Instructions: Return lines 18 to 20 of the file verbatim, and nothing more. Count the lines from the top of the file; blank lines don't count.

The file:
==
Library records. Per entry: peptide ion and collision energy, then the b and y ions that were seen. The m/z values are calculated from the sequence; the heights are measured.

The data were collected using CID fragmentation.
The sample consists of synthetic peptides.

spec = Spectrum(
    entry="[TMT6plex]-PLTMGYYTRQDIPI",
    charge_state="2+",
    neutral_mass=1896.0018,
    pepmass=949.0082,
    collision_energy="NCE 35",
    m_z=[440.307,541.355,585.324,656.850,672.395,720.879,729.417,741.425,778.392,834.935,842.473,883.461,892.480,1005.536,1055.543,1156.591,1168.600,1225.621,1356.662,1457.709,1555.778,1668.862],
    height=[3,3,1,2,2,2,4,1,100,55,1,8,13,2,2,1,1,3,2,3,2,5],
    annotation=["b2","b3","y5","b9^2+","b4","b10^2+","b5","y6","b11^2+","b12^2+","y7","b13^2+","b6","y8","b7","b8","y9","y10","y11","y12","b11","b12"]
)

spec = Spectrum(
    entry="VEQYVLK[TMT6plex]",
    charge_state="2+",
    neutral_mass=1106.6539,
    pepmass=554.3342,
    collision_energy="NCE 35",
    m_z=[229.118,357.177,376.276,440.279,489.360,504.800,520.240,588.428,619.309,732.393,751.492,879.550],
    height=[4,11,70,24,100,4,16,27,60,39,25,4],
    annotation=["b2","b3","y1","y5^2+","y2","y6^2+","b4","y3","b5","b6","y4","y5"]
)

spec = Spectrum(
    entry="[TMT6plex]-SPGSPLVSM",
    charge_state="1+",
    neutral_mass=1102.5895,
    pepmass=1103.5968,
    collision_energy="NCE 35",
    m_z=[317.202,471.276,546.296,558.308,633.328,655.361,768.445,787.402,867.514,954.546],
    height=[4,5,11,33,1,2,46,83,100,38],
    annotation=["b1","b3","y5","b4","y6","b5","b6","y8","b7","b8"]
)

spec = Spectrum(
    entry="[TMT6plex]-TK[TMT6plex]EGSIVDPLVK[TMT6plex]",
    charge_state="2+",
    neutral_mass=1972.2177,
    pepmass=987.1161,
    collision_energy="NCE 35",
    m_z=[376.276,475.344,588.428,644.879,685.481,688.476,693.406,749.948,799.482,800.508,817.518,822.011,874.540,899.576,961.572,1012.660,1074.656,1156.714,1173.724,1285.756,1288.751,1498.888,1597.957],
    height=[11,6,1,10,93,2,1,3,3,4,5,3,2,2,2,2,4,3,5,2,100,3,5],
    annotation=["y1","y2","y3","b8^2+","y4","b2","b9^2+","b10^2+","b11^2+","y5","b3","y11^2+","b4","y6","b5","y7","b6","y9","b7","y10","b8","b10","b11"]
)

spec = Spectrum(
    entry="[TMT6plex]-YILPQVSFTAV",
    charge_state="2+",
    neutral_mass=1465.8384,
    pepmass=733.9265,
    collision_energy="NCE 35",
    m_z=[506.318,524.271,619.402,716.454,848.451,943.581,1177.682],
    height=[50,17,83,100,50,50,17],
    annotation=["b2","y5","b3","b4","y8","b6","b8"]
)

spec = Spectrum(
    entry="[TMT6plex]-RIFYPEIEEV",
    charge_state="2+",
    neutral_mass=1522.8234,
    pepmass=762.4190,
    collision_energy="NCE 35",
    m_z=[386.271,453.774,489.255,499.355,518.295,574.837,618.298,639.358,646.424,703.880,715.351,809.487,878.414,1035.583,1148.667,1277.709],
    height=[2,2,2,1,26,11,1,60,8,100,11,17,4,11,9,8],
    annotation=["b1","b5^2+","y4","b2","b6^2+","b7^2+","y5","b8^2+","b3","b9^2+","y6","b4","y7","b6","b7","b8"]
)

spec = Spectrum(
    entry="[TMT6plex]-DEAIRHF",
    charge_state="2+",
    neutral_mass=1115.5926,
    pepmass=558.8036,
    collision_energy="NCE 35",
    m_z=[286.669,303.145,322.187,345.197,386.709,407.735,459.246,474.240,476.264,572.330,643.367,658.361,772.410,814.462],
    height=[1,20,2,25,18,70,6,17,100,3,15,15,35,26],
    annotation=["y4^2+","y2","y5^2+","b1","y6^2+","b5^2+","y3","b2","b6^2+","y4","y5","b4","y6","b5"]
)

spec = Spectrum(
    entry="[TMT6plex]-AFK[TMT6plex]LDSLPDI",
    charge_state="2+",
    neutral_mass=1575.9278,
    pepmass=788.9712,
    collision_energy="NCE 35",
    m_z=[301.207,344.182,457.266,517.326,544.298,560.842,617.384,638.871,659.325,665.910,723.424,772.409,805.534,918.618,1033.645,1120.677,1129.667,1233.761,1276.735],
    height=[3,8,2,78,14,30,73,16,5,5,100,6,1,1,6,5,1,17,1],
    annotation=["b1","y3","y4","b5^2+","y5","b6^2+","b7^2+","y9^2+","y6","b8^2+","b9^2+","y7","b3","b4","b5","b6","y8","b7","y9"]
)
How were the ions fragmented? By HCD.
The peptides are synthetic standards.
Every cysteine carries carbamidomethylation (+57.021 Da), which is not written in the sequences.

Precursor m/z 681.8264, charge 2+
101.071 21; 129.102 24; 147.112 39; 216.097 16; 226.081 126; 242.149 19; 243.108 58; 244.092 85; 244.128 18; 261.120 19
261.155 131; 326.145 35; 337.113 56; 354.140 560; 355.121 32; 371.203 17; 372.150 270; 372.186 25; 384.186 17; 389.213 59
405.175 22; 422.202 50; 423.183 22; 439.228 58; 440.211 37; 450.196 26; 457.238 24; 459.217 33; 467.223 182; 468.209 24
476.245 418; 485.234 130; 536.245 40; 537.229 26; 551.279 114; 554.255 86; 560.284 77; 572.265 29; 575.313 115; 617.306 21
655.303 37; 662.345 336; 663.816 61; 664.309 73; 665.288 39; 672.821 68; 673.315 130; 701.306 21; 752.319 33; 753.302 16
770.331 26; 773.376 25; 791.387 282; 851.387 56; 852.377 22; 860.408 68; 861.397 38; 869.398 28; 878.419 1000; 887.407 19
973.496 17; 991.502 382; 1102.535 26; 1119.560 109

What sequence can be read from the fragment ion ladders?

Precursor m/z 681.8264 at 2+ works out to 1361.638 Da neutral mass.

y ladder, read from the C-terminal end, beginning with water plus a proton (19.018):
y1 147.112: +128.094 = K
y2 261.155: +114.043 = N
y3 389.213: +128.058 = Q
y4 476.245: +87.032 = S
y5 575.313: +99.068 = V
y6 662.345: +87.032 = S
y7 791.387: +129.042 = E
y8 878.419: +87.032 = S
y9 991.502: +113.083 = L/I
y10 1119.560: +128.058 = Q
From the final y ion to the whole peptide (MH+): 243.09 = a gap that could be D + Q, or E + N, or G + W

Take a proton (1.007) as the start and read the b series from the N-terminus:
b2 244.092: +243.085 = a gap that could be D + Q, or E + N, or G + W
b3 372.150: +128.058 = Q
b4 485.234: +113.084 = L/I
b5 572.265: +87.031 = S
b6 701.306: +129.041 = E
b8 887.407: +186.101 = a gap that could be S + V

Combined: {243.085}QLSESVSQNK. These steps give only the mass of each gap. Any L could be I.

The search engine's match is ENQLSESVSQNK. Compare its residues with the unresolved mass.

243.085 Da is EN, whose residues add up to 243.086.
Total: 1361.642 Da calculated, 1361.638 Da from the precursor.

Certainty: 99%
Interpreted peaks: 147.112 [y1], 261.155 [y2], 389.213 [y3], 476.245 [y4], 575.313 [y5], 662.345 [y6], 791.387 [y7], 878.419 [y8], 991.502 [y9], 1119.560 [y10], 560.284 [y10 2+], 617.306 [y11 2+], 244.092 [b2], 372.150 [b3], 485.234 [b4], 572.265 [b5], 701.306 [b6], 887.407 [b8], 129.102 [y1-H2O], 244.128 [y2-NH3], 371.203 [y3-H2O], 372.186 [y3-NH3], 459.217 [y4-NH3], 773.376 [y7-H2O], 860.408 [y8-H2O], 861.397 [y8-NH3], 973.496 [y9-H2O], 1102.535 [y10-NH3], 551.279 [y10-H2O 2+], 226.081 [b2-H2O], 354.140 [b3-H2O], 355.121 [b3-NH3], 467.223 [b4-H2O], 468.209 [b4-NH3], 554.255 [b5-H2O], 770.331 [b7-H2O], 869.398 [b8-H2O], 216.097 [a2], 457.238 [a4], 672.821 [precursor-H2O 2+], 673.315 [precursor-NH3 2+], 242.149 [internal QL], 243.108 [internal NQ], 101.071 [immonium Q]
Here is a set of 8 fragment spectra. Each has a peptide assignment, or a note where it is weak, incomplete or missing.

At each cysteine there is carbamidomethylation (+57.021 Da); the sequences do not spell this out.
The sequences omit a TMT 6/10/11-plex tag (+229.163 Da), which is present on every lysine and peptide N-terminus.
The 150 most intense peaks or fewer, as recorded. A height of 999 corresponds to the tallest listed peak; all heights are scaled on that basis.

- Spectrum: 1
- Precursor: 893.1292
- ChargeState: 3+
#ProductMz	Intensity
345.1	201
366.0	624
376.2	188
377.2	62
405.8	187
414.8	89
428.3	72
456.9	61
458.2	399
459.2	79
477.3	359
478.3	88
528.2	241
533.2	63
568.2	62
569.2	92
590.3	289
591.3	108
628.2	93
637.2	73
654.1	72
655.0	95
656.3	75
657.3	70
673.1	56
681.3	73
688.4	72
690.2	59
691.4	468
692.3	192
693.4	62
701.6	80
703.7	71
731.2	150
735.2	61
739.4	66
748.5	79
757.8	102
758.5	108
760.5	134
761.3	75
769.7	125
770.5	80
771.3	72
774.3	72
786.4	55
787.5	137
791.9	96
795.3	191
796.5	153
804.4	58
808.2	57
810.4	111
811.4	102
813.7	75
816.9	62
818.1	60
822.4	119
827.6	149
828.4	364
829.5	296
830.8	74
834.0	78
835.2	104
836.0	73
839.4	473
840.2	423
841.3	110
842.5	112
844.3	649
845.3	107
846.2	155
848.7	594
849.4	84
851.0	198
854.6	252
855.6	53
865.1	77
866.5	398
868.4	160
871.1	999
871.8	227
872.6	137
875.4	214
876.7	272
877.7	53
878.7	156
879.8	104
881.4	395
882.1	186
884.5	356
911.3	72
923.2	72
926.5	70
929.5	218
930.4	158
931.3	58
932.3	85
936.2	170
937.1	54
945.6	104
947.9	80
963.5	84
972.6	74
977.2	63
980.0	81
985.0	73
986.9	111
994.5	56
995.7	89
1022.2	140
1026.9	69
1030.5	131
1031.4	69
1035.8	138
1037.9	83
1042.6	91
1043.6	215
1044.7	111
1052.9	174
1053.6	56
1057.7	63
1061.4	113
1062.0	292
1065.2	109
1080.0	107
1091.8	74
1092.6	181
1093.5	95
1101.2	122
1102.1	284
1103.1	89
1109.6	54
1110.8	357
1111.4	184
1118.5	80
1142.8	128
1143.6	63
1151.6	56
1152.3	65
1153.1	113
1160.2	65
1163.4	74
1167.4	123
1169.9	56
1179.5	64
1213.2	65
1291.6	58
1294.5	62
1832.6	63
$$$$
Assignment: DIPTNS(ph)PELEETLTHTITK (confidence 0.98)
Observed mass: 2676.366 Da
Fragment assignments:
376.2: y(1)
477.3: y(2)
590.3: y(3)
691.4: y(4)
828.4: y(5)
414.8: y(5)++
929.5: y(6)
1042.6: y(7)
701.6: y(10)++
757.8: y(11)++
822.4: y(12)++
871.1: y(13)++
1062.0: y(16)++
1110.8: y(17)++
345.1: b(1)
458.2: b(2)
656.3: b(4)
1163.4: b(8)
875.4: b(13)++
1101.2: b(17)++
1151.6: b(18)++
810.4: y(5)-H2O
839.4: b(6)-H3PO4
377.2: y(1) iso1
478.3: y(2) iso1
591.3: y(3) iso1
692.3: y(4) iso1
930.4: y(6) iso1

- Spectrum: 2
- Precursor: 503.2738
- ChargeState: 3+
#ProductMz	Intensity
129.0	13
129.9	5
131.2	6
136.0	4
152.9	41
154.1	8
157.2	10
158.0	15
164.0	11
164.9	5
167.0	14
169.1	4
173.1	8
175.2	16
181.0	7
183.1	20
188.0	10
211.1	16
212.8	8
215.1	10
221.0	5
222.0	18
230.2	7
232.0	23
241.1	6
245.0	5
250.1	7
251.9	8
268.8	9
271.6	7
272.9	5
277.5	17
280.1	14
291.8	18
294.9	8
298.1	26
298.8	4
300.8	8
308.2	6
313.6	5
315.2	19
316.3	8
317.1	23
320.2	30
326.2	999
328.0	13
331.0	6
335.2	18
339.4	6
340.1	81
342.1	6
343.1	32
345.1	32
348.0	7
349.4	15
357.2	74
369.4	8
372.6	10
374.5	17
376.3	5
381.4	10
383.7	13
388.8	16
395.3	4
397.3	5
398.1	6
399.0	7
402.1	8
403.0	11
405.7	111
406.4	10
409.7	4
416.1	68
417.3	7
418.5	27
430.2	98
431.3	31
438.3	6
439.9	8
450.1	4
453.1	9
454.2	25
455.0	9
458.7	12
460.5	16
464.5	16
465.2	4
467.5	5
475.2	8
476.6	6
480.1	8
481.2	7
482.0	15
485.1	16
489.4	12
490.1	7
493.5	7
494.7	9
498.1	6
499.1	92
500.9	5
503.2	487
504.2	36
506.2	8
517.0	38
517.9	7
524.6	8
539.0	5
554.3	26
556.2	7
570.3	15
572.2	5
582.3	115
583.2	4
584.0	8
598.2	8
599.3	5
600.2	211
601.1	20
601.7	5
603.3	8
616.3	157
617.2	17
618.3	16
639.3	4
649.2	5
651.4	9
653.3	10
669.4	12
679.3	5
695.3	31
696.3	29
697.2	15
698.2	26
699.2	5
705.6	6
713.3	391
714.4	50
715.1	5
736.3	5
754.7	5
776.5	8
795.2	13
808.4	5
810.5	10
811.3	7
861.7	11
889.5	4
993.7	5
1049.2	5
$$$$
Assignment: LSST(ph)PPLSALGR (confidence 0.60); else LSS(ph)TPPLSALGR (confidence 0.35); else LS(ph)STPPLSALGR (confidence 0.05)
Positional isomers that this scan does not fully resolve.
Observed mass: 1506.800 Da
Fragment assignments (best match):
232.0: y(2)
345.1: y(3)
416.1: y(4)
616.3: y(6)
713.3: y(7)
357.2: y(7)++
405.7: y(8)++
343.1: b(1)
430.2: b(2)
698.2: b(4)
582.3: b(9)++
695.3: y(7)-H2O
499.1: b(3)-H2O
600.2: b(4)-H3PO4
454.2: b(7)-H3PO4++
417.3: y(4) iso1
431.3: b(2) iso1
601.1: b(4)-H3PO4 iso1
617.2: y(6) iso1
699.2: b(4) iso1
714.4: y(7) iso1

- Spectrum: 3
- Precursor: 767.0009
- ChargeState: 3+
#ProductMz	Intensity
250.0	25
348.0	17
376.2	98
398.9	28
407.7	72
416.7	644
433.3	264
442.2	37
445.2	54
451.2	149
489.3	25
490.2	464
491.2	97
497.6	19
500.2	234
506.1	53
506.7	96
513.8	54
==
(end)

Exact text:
    pepmass=554.3342,
    collision_energy="NCE 35",
    m_z=[229.118,357.177,376.276,440.279,489.360,504.800,520.240,588.428,619.309,732.393,751.492,879.550],